Principles of Chemical Science/n * Email this page/nVideo Lectures - Lecture 34/nTopics covered:
/nKinetics (cont.)/nInstructor:
/nProf. Catherine Drennan/nTranscript - Lecture 34/nAll right./...(more)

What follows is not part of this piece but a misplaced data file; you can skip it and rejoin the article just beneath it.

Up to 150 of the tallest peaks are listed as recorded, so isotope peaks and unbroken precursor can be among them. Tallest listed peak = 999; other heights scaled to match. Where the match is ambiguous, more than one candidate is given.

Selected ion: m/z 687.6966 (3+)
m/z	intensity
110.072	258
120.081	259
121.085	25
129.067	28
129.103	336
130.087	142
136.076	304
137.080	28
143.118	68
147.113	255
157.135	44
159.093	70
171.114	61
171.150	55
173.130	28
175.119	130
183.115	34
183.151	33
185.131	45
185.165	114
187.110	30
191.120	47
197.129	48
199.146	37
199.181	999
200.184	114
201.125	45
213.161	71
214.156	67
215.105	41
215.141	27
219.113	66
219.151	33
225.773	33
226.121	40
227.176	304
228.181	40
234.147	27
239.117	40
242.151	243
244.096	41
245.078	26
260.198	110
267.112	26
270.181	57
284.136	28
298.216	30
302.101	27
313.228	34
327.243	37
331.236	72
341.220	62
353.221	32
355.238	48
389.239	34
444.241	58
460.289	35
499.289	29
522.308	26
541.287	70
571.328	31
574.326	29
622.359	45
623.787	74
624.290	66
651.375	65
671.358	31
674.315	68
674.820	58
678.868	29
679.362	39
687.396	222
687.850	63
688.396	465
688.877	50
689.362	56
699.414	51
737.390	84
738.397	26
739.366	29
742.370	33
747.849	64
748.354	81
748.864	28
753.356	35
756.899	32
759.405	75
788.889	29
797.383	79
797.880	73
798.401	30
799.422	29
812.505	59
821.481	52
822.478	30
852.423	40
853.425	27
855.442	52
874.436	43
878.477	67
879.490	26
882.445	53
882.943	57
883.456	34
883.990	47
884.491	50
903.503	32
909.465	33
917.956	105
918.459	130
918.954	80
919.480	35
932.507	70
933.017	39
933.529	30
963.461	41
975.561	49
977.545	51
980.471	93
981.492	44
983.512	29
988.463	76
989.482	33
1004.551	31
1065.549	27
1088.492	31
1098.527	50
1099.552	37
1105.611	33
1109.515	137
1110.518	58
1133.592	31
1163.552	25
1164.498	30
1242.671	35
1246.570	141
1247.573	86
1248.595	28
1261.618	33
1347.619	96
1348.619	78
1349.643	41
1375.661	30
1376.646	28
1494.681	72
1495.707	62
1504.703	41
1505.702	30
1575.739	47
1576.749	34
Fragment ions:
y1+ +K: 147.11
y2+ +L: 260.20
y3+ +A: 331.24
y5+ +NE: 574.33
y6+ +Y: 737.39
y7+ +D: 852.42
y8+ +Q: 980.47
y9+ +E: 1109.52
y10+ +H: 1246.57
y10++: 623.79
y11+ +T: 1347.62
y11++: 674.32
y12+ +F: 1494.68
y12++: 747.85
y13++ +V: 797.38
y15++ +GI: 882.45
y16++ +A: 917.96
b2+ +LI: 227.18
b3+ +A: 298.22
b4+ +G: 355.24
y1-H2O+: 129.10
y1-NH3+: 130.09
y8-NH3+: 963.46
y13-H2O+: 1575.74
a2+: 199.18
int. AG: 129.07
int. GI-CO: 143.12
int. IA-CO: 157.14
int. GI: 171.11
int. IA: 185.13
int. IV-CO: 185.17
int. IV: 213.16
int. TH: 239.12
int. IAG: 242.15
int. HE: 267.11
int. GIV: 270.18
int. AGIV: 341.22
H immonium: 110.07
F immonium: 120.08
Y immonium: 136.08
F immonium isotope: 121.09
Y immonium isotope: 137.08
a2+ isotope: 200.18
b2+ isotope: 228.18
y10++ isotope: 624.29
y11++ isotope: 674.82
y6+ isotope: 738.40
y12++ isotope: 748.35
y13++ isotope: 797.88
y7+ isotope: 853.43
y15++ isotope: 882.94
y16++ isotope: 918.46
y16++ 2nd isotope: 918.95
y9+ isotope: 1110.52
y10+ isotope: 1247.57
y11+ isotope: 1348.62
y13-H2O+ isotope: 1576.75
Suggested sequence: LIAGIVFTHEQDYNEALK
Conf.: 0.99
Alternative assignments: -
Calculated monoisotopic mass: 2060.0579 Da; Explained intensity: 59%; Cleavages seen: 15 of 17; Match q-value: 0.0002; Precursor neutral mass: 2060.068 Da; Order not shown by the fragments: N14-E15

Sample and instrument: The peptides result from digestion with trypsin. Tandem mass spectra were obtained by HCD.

Principles of Chemical Science/n * Email this page/nVideo Lectures - Lecture 34/nTopics covered:
/nKinetics (cont.)/nInstructor: